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Saturday, July 13, 2024

On track to save energy, generating new solutions

Soaring energy costs are a driving factor for innovations in the commercial textile-care sector. They generate new solutions that lower consumption, reduce emissions and in many cases extend textile durability. At Texcare International in Frankfurt am Main from 6 to 9 November, a large number of manufacturers will be presenting a broad spectrum of solutions that help dry cleaners and laundries to increase their resource efficiency.

Commercial laundries represent an energy-intensive business sector. Currently, energy accounts for around 15 percent of total costs, with process heat making up the lion’s share. Against a backdrop of continuing high energy costs and the challenge of global warming, energy-saving measures and the move away from fossil fuels are of increasing importance for laundries. Hence, all machine and equipment manufacturers are working on the development of concepts that optimise the use of resources and reduce carbon dioxide emissions through modern washing methods, the recycling of water and energy and the use of renewable sources for heat generation.

Water is the key to cutting costs
Recycling process water is nothing new in the laundry business. However, concepts for recycling pressing water, filtered rinsing and process water and the use of cooling water from the dry-cleaning machine for transferring articles to the wet cleaning machine are constantly being improved, which further reduces the amount of fresh water used. In addition, the modern technologies installed in laundry machines, such as weighing cells or low-level sensors, adjust the resources used to the actual load weight and thus contribute to a reduction in costs.

Concepts for reducing machine energy consumption
Energy is a very valuable resource for textile care businesses, and this is why manufacturers of laundry and dry-cleaning machines, as well as finishing appliances, focus on technology with an optimum efficiency classification: such machines ensure the best possible water extraction and low residual moisture in the laundry so it can be dried quickly and efficiently. Plant manufacturers use new materials, e.g. ceramics and carbon steel, to reduce ironer gas consumption. They also utilise heat-pump technology and generate hot water by means of solar energy. Modern machines are also equipped with special coatings that stop dry, energy-absorbing fluff from adhering to the various surfaces. New technologies improve evaporation performance thanks to direct heat transfer in a heated trough or improve solvent distillation by preventing boil-over, measuring turbidity or filtration.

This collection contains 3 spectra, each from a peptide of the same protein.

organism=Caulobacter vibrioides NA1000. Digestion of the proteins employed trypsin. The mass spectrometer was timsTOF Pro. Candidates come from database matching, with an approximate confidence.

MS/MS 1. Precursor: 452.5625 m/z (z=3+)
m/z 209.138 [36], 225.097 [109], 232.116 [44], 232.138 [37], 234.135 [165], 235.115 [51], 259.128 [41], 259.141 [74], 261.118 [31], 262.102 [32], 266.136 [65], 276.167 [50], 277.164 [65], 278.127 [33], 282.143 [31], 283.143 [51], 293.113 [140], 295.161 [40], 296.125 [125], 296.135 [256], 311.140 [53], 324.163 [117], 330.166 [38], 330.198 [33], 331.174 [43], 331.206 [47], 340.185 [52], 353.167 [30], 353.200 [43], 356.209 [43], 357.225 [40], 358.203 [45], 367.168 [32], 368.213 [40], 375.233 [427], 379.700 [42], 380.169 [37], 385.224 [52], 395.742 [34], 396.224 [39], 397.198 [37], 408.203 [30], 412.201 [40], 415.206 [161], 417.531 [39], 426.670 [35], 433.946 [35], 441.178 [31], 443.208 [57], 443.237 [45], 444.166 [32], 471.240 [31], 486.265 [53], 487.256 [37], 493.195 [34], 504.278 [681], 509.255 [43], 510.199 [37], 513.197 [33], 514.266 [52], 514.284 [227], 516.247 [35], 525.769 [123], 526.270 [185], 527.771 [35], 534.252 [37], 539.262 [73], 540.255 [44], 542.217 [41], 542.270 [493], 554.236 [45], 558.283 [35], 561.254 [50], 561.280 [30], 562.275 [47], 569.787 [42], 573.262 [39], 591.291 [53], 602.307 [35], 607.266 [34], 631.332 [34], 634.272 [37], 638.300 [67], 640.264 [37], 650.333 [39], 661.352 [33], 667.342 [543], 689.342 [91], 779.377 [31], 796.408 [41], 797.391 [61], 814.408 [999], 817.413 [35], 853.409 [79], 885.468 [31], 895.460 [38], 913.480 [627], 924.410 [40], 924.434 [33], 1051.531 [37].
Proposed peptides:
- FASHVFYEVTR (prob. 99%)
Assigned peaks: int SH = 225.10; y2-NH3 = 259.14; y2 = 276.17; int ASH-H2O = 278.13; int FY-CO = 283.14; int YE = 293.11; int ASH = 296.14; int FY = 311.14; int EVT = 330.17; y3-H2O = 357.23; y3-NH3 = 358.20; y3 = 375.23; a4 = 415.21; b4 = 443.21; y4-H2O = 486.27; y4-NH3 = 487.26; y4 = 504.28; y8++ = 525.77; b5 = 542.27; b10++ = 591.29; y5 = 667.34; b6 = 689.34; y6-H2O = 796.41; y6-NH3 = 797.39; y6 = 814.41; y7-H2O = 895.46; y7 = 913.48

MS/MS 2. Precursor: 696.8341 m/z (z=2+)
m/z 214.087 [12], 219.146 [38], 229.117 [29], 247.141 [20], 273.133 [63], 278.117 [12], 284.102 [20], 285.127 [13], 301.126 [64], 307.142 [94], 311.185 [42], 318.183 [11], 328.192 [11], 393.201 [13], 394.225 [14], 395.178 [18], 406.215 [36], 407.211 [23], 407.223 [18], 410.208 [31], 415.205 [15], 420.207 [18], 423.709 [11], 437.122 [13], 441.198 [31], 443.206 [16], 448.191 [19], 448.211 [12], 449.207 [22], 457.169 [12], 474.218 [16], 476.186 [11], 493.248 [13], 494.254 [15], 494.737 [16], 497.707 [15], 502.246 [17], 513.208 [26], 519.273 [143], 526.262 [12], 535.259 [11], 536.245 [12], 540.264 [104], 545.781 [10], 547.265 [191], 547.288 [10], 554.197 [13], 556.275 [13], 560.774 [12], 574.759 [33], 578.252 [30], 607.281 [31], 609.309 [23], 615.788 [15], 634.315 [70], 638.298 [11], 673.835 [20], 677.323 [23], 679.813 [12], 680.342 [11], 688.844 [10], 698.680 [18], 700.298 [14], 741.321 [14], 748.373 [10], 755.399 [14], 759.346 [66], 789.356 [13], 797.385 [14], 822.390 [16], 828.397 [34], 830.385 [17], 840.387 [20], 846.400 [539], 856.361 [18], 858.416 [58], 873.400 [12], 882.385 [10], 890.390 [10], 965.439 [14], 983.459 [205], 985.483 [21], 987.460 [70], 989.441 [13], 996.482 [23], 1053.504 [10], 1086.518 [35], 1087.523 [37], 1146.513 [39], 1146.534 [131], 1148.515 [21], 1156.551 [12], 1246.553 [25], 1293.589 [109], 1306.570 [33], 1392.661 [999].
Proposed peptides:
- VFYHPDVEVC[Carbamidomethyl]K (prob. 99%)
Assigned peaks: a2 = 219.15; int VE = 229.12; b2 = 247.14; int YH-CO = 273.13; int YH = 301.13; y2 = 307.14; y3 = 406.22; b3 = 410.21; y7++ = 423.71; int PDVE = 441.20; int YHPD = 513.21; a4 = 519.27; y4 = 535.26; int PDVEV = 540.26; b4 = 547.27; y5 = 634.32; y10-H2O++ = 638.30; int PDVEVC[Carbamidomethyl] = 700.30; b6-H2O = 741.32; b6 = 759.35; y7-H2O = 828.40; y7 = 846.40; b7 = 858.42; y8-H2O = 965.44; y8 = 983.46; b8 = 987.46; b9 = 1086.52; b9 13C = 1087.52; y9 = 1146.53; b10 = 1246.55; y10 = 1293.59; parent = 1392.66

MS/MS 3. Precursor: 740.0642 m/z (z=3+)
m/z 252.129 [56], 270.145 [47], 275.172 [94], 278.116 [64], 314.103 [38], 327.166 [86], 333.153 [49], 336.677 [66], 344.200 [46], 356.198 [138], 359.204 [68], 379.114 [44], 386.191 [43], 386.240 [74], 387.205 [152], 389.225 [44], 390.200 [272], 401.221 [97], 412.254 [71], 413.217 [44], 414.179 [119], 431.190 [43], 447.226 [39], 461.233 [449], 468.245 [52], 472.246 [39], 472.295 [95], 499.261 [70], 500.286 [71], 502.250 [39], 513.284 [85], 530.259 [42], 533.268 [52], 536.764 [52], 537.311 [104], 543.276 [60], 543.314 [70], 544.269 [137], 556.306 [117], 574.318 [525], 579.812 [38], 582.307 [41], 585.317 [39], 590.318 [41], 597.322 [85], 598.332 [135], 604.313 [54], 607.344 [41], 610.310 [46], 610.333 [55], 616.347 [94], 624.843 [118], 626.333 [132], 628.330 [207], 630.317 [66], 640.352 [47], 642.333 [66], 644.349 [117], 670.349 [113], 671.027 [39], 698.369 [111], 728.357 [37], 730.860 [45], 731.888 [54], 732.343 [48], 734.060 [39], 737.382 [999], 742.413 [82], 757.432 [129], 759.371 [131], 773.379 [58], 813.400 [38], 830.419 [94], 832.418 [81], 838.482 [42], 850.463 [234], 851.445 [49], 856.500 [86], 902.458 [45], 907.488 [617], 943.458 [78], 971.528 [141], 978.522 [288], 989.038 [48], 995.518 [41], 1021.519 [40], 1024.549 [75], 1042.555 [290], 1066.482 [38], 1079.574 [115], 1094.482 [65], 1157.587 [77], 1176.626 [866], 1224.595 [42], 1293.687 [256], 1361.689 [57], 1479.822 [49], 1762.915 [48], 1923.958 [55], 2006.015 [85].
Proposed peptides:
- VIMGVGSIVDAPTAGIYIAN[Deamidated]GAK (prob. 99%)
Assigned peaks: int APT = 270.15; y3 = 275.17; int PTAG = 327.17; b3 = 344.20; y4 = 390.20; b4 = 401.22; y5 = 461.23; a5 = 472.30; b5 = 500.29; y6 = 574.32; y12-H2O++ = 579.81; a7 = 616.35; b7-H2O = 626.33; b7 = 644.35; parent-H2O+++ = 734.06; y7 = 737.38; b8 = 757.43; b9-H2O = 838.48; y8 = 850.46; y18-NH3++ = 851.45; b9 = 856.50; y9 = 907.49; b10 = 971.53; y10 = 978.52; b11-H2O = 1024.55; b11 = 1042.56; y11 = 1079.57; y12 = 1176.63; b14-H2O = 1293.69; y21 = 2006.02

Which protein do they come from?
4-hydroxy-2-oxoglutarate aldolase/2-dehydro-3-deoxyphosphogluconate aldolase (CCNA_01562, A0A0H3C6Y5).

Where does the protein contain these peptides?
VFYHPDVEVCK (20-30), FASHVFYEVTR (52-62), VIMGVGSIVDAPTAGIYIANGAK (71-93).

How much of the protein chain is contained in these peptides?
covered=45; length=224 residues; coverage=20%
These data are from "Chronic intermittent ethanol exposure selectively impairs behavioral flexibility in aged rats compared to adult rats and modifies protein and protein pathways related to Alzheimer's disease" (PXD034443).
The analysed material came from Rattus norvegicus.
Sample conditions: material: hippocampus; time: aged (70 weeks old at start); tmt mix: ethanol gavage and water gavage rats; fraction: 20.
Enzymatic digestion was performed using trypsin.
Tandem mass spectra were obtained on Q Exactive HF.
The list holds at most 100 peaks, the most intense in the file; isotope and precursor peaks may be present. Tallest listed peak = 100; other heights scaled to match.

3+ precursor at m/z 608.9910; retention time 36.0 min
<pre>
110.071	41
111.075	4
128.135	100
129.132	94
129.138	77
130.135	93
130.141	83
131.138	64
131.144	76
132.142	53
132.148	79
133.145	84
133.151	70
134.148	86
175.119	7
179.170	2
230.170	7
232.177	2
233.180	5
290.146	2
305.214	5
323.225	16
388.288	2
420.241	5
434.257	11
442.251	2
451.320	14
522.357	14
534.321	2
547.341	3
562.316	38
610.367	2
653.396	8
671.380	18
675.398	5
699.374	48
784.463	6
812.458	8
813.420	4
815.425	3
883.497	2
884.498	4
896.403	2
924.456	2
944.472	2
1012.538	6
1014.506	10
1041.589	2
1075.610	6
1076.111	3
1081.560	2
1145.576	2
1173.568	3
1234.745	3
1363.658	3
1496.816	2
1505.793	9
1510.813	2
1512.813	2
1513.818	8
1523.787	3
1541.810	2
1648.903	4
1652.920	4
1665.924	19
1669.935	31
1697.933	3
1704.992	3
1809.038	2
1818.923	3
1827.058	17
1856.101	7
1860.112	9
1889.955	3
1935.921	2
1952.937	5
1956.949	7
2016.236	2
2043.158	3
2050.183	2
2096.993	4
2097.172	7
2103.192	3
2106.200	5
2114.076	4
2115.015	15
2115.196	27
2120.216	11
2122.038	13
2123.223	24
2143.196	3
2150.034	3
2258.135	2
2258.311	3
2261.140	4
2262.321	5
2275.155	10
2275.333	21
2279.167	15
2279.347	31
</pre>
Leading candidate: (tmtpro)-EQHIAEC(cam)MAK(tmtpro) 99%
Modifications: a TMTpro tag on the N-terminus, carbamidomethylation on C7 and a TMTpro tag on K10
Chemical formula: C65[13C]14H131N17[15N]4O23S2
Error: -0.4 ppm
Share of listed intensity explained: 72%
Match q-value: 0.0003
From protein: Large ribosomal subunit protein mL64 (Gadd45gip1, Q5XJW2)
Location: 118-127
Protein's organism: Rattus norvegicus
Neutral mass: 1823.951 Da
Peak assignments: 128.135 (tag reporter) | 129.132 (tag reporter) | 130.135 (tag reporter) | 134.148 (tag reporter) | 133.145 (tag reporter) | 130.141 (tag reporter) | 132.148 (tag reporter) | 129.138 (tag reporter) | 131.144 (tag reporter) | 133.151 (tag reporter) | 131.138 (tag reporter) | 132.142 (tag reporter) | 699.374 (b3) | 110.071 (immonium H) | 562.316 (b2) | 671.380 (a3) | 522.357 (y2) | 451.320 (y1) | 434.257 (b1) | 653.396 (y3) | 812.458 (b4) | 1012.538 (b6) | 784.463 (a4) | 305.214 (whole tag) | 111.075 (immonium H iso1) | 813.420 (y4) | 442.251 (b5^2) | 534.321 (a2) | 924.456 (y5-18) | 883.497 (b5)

Increasingly, the energy contained in vapour is also being harnessed: technologies such as low-pressure vapour recovery systems ‘recycle’ energy from steam to generate process heat. Special collectors store excess heat and make it available again when needed. Moreover, the energy trapped in exhaust air or wastewater is recovered using special heat exchangers before being fed back into the production process, either as preheated fresh water or fresh air.

The system as a whole
Reducing the resources consumed by a textile care business cannot be achieved by implementing isolated measures, but only as part of the overall system in which all processes are intertwined: waiting times at machines, idle times and poor occupancy rates result in unnecessary energy losses. In an energy-optimised laundry, however, every item is in the right place at the right time. Additionally, management information systems make it possible to precisely analyse energy consumption in all parts of the laundry and provide a solid basis for modifying processes or making investment decisions.

Detergents and processes are part of the solution
The detergent industry also uses processes and products to promote the optimal utilisation of resources in laundries. Low-temperature disinfection processes, which achieve a listing with the Robert Koch Institute (RKI) and the Association for Applied Hygiene (VAH) at 40°C, can significantly reduce the cost of process heat. In the meantime, however, a new benchmark has been established at 50°C for disinfection washing. Although energy consumption increases with this process, the quantities of detergents and washing auxiliaries used are reduced and the lifespan of the items increases.

Customised, highly concentrated detergents or washing substances, which are tailored to the material, stains and the hygiene requirements of the customer in a modular system, lead to optimum stain removal, reduce the post-wash proportion and lower the energy input per item of laundry.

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